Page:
New Flynn court docs show FBI employees discussing probe of Trump aide: 'A nightmare'

'The whole thing is pretty ugly…we shall see how things pan out,' one FBI employee wrote

FBI analysts involved in the investigation into former national security adviser Michael Flynn expressed serious concerns about the agency’s conduct on the case, with one employee describing the case as a “nightmare,” according to federal court filings released by Flynn’s legal team Wednesday.

The documents detailed conversations between FBI employees in the early days of its probe into improper dealings between Flynn and Russia. In an Aug. 2016 exchange obtained by the Justice Department, an FBI analyst said that some agents “want a Clinton presidency” rather than a “wild card like Trump.”

READ: MICHAEL FLYNN COURT DOCUMENTS SHOW FBI MESSAGES

As the investigation progressed, some FBI analysts questioned the agency’s use of national security letters (NSL)– a type of subpoena that doesn’t require a judge’s approval – to investigate Flynn’s finances. On Dec. 5, 2016, analysts noted the use of an NSL was not a “logical investigative step,” with one analyst describing the directive as a “nightmare.”

FBI employees also discussed a Jan. 5, 2017 briefing attended by then-President Barack Obama, key members of his administration and then-FBI Director James Comey. Asked how the briefing went, one analyst said “people here are scrambling for info to support certain things and it’s a mad house.”

In one text, an FBI employee said “Trump was right” and the agency’s findings were “still not put together.” On Jan. 3, 2017, Trump suggested on Twitter that the briefing on “Russian hacking” had been delayed in order to build a case.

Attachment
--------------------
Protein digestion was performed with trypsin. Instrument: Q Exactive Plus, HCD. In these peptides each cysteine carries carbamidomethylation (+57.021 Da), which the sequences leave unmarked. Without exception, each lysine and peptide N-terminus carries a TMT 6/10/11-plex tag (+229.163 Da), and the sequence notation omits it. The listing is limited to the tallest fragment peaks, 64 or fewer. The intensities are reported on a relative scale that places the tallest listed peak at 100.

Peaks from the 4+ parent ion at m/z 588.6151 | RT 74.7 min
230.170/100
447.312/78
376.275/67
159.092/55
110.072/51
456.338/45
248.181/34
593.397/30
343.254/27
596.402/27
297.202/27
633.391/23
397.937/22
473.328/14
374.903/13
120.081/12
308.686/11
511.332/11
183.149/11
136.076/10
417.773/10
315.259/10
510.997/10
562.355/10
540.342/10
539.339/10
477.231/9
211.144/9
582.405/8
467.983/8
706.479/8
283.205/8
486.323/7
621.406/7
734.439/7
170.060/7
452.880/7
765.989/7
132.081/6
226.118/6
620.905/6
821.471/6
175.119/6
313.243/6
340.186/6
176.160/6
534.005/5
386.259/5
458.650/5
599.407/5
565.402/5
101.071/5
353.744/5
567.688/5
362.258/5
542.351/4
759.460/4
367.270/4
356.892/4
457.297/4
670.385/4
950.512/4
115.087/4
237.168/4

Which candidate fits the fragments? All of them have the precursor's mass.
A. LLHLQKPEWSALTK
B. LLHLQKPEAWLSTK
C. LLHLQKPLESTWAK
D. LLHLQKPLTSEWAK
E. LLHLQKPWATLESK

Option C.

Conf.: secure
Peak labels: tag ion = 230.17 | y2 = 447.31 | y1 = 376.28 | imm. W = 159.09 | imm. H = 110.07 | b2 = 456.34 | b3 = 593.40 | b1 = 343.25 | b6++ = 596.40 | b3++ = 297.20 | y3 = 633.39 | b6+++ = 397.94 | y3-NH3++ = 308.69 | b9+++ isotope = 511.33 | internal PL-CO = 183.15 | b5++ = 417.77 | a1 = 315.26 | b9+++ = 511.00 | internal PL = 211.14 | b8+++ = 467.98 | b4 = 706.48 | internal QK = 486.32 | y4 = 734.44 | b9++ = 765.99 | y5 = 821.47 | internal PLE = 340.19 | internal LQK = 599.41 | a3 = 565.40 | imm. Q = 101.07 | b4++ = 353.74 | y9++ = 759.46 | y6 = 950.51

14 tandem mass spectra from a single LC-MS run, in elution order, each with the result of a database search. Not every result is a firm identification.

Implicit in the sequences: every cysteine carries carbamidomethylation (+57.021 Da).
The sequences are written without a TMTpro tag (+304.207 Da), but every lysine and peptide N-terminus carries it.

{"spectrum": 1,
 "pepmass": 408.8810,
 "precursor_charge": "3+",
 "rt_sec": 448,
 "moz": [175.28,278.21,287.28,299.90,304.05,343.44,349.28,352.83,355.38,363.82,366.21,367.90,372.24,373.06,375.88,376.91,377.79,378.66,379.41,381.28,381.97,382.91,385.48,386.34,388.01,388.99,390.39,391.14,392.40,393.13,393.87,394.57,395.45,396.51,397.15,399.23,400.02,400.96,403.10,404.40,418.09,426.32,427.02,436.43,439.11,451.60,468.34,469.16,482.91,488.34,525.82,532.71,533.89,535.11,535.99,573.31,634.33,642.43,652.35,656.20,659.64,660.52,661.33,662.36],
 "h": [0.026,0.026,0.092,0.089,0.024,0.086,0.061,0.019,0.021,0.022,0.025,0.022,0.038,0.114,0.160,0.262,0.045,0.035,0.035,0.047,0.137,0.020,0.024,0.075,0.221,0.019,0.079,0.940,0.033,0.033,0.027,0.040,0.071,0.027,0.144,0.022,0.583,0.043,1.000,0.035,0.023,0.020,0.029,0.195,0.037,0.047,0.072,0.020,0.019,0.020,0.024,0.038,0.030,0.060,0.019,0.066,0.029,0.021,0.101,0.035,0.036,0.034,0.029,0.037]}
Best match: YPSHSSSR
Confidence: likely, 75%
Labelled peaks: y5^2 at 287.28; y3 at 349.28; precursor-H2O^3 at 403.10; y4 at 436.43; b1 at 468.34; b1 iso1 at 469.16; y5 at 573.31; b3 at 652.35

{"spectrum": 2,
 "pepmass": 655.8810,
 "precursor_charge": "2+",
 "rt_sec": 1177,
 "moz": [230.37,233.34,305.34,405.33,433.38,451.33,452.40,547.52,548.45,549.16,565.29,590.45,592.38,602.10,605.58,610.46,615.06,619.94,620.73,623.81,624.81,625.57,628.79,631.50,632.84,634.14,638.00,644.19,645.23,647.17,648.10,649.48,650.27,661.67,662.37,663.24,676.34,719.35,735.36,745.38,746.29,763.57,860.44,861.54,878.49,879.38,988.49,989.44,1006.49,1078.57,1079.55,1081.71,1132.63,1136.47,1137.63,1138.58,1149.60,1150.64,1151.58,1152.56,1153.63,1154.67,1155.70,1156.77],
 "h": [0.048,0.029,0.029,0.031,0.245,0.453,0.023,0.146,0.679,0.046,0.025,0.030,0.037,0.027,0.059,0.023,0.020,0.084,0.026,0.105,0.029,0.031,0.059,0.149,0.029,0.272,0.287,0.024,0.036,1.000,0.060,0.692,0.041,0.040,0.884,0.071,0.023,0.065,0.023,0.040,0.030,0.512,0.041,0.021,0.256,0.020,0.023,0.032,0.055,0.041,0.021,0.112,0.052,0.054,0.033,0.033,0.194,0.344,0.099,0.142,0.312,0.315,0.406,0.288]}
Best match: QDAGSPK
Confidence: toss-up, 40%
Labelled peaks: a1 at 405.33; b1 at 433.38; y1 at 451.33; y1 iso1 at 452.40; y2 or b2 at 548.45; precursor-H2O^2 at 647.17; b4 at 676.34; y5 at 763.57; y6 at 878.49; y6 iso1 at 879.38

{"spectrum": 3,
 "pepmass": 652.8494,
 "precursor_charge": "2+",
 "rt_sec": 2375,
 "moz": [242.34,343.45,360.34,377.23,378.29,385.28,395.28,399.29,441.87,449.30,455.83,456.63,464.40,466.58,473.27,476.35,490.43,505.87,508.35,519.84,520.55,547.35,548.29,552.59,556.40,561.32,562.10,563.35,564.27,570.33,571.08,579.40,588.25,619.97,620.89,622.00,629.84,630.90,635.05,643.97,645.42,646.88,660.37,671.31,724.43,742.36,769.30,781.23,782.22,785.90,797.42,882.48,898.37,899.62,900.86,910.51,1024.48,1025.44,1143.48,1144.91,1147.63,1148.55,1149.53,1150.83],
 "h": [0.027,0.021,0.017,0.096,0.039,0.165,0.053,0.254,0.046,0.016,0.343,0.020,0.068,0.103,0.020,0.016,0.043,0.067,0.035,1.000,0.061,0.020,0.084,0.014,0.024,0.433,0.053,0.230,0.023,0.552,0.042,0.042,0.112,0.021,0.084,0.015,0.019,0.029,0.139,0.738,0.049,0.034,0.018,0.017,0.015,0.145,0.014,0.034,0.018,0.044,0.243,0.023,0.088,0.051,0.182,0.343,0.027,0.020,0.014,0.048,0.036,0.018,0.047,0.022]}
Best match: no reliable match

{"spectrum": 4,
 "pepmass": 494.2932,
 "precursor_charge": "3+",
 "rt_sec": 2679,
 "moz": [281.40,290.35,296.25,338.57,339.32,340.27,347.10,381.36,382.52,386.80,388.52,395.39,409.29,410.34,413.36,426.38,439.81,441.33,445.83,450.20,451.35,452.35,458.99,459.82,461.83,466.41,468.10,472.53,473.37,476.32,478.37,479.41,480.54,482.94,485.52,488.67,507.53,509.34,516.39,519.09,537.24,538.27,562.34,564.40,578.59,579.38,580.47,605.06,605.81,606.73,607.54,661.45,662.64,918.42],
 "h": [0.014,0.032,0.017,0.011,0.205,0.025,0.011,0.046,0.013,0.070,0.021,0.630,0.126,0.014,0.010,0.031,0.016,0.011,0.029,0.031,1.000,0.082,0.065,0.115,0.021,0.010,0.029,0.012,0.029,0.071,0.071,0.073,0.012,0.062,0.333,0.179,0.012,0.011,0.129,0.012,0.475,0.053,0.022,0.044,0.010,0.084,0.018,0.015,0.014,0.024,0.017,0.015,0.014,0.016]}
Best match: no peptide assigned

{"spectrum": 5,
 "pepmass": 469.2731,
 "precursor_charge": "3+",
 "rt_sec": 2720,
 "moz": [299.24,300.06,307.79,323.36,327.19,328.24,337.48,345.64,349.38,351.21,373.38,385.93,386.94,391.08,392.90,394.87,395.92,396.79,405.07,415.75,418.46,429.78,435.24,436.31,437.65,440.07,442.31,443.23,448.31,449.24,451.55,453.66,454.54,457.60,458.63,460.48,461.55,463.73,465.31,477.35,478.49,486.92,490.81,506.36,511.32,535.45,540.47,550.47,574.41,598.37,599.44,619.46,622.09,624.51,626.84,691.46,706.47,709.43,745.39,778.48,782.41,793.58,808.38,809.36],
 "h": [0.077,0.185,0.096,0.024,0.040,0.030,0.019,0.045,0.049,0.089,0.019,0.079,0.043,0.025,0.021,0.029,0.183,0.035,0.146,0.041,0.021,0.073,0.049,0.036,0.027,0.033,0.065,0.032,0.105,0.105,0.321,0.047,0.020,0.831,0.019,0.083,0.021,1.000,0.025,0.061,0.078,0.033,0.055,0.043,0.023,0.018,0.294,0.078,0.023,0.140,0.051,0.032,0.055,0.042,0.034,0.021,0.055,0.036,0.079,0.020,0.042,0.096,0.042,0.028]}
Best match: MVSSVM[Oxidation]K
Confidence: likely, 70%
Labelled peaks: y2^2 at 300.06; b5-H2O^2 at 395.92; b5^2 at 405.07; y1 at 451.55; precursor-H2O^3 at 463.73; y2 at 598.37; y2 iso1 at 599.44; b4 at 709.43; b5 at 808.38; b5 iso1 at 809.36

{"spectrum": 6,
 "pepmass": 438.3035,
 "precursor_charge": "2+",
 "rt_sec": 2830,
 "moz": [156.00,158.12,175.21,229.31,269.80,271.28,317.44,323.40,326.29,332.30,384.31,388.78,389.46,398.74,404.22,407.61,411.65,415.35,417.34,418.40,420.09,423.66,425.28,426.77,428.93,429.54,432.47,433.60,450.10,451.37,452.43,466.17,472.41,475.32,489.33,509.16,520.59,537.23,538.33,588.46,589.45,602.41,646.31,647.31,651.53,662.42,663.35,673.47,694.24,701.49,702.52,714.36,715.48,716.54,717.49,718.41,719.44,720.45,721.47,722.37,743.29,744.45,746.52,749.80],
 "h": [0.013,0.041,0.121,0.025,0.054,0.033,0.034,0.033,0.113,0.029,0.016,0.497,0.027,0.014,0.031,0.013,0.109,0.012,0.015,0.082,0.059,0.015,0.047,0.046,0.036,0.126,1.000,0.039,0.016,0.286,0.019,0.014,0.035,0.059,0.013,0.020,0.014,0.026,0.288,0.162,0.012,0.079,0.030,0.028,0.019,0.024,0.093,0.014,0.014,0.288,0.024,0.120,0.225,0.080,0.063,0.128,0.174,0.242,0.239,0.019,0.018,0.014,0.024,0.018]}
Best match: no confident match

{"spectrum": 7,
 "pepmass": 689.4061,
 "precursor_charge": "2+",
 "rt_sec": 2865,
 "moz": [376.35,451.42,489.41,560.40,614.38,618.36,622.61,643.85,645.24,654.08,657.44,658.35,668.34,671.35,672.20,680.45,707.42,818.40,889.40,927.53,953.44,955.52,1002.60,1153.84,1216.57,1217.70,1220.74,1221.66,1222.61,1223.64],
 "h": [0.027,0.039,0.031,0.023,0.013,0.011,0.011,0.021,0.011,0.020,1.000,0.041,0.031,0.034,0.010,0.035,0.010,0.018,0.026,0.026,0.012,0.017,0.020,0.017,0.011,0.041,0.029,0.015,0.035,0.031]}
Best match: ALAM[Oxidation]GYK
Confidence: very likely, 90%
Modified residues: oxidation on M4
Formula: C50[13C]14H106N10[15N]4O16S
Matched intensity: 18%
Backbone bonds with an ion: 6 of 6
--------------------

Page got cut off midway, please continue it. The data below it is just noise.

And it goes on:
Days later on Jan. 10, an FBI employee said analysts had “all went and purchased professional liability insurance” amid concerns that leaks could expose details about the investigation.

“The whole thing is pretty ugly…we shall see how things pan out,” one FBI employee wrote.

CLICK HERE TO GET THE FOX NEWS APP

Flynn resigned just 24 days after becoming Trump’s national security adviser. He twice pleaded guilty to lying to FBI investigators about his conversations with Russian officials but withdrew his latest guilty plea earlier this year.

U.S. District Judge Emmet Sullivan is challenging the Justice Department’s dismissal of charges against Flynn.

Last month, a federal appeals court rejected Flynn’s effort to force Sullivan to dismiss the charges. The court also rejected a push to remove Sullivan from the case for alleged bias.